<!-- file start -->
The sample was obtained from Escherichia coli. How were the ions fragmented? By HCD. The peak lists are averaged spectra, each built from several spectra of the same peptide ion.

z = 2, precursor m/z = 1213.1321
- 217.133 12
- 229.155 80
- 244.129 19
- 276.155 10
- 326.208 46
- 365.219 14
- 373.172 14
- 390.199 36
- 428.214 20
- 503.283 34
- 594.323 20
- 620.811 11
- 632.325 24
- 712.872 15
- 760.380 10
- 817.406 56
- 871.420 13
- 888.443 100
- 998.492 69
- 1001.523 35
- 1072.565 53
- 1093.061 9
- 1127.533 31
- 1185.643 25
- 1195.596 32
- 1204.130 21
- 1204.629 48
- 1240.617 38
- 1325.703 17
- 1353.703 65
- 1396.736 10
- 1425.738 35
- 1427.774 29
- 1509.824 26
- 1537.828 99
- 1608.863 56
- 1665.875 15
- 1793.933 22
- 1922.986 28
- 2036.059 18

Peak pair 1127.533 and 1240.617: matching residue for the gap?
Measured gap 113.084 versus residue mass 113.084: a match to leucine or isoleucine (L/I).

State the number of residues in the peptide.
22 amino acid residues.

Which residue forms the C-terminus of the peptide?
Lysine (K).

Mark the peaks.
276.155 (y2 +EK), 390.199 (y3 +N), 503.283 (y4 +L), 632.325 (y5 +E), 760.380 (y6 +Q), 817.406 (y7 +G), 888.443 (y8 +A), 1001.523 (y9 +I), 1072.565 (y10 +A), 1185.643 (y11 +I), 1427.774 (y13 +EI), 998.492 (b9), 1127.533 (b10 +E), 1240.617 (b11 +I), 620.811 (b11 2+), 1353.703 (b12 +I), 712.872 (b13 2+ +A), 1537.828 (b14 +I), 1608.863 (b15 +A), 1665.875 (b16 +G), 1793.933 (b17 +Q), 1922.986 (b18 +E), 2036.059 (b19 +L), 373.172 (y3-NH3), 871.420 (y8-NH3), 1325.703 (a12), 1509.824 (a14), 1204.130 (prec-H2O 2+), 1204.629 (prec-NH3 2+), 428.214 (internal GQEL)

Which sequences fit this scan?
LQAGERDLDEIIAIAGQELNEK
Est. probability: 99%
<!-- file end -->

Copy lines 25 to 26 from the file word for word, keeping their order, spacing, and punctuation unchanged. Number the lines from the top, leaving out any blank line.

- 1127.533 31
- 1185.643 25